There are some things in life that I consider essential to know. One of them is cooking. When I was growing up, Jim didn’t know how to cook, my mother didn’t cook much, and I couldn’t figure out how to learn how my grandmother cooked. Grandma could really put together a fine meal, but it was all her. I watched, and may have learned more than I knew. When I did ask I got an answer like “add flour until it’s right.”
Since neither Jim nor I knew how to cook, and we were going camping now and then, if we were going to eat well, we had to figure something out. For his birthday in 1966, I bought him the I Never Cooked Before Cookbook. That may have been one of the best gifts I’ve ever given anyone. He used that book for everything. Breakfast, lunch, dinner, snacks. Everything. That book showed up the other day when I was cleaning out our attic. It was dog eared, well worn, full of notes and clippings, all tied together with a fat rubber band. The last time I looked, it was still available on Amazon! The reviews (from 1999 and 2000) were universally five star positive. I agree.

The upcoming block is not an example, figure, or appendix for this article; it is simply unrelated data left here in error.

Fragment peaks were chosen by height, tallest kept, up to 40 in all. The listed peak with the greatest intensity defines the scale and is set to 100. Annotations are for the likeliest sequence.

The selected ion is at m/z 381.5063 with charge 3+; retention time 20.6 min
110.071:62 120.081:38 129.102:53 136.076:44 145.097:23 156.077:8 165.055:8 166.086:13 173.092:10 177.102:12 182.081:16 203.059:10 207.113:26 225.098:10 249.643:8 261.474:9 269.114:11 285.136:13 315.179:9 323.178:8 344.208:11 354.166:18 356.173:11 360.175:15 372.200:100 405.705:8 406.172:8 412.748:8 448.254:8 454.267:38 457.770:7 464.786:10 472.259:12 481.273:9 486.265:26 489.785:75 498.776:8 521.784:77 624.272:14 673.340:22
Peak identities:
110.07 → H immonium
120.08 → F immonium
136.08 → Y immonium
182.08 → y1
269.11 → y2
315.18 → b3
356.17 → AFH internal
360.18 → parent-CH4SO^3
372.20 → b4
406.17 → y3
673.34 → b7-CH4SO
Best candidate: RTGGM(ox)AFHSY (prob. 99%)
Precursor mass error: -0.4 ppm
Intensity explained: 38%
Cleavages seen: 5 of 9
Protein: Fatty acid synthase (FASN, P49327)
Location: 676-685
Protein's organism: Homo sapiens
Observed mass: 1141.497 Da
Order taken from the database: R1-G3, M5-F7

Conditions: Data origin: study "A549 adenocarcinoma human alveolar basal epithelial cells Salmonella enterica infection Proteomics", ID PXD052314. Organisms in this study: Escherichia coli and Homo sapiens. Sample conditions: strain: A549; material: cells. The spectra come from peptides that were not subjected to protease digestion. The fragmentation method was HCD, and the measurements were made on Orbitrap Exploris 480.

After I met Judy and we got married we ended up teaching each other how to cook. There were a lot of evenings of tuna noodle hotdish with Kool-Aid. Those days are done. We knew the basics, but there was a lot to learn.
In Rochester we discovered Community Education and took several cooking classes. That really got us into cooking in a big way. We started buying cook books and learning more about fine cooking. That’s when I bought Julia Child’s classic Mastering the Art of French Cooking. One of my favorite recipes in the book was for baguettes. It’s a sixteen page, six hour creation that makes the most incredible bread you have ever had. So good that in a management class on negotiation I traded a copy of the recipe to Bill C for two Susan B Anthony dollars. We were both pretty satisfied with the results of the negotiation, but he got the thing of value. Continue reading